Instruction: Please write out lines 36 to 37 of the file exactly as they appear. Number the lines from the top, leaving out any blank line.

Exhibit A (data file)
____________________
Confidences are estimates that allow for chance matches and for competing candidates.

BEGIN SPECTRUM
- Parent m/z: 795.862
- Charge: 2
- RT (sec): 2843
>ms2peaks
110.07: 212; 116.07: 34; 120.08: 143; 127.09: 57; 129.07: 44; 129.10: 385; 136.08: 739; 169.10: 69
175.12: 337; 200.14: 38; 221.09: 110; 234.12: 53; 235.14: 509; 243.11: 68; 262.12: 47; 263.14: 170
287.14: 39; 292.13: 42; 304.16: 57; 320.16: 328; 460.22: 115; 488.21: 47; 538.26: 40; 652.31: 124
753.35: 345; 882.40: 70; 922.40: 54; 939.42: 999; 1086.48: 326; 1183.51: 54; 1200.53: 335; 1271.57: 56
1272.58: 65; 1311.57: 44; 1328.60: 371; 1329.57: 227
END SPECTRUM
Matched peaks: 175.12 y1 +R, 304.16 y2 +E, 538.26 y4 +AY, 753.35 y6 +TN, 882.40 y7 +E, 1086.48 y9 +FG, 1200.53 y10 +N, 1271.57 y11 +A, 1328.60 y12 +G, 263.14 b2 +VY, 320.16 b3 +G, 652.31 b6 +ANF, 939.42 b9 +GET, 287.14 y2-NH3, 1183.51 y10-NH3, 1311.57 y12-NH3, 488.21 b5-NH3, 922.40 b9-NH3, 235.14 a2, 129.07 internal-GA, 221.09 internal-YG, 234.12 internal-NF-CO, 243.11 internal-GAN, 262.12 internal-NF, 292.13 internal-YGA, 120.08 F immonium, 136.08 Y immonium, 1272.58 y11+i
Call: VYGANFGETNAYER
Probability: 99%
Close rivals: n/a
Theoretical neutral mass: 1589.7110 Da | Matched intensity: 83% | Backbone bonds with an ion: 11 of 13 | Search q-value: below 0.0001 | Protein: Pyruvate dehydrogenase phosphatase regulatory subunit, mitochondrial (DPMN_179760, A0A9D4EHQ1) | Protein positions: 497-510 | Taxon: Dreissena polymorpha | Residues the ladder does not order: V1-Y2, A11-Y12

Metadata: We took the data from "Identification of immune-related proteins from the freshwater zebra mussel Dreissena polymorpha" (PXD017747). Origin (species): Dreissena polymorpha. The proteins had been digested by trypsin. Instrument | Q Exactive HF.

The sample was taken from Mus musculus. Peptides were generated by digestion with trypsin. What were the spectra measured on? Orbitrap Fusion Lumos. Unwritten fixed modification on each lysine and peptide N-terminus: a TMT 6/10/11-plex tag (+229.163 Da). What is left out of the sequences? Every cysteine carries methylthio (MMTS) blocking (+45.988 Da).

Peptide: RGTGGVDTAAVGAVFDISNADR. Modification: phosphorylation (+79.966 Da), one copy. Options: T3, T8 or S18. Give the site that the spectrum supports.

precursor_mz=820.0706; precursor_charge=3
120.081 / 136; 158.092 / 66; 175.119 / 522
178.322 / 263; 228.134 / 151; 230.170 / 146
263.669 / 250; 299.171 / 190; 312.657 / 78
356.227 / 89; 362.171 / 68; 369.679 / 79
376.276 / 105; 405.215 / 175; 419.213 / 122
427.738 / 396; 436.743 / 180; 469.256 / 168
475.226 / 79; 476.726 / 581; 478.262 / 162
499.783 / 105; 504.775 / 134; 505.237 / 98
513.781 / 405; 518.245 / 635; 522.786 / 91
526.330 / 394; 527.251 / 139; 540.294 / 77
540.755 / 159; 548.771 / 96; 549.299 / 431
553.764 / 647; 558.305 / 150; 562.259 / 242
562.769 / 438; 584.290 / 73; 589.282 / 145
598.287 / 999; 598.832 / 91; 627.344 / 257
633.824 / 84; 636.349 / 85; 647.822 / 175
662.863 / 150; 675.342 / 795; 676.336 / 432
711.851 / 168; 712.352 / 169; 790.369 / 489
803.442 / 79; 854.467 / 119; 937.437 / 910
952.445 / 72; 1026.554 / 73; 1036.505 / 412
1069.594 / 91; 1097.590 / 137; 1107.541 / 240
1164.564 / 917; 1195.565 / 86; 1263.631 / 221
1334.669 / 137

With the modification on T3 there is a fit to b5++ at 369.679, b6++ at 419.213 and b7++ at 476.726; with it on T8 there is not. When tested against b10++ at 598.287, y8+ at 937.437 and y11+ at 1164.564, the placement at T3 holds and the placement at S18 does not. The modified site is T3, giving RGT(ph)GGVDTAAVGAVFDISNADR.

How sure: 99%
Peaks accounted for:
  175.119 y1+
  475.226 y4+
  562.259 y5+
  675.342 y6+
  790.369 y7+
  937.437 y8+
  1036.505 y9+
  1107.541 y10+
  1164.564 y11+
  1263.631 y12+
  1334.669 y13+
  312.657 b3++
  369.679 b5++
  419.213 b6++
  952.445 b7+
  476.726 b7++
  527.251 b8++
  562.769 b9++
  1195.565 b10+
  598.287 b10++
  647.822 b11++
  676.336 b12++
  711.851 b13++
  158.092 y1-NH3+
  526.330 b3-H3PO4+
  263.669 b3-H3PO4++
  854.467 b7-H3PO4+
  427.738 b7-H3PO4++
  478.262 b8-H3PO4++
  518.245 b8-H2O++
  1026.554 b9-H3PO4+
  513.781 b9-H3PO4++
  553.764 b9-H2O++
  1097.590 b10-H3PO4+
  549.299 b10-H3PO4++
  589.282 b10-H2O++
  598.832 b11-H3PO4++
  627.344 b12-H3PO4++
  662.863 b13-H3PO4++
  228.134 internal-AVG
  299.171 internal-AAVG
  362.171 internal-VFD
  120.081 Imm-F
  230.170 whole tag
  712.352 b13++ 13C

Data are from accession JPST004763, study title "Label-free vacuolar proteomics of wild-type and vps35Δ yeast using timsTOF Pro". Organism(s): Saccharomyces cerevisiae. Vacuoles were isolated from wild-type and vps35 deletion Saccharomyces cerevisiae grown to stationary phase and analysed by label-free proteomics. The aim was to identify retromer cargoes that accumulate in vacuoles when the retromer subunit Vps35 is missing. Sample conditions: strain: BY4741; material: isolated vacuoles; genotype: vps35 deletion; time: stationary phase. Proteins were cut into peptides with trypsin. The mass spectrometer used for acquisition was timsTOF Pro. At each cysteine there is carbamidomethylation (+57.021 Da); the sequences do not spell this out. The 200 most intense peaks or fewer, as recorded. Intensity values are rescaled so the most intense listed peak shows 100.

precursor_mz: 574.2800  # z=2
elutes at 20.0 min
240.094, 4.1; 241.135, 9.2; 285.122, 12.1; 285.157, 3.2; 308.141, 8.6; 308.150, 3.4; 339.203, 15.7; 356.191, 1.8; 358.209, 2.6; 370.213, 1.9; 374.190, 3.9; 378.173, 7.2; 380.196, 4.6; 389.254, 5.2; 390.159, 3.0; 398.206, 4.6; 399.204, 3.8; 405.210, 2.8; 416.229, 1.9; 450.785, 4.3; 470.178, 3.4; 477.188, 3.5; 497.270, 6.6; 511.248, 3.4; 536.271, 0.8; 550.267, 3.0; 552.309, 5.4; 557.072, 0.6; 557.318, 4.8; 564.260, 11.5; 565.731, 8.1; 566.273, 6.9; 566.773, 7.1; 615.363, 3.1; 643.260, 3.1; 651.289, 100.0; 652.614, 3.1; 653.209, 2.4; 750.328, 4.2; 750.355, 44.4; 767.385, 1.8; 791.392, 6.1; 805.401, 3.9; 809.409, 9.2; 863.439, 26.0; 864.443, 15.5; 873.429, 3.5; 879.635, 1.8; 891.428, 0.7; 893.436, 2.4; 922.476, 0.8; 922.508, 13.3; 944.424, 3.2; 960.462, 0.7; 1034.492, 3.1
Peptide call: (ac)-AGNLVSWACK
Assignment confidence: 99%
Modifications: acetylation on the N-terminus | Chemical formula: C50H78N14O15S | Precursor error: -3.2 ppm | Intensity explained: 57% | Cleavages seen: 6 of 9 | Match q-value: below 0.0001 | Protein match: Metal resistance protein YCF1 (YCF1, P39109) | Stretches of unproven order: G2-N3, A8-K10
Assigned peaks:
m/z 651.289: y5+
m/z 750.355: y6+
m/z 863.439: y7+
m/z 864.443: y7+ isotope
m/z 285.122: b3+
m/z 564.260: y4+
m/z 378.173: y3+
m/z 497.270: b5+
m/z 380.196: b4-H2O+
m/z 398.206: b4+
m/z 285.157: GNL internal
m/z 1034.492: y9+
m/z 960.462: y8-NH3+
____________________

633.824 / 84; 636.349 / 85; 647.822 / 175
662.863 / 150; 675.342 / 795; 676.336 / 432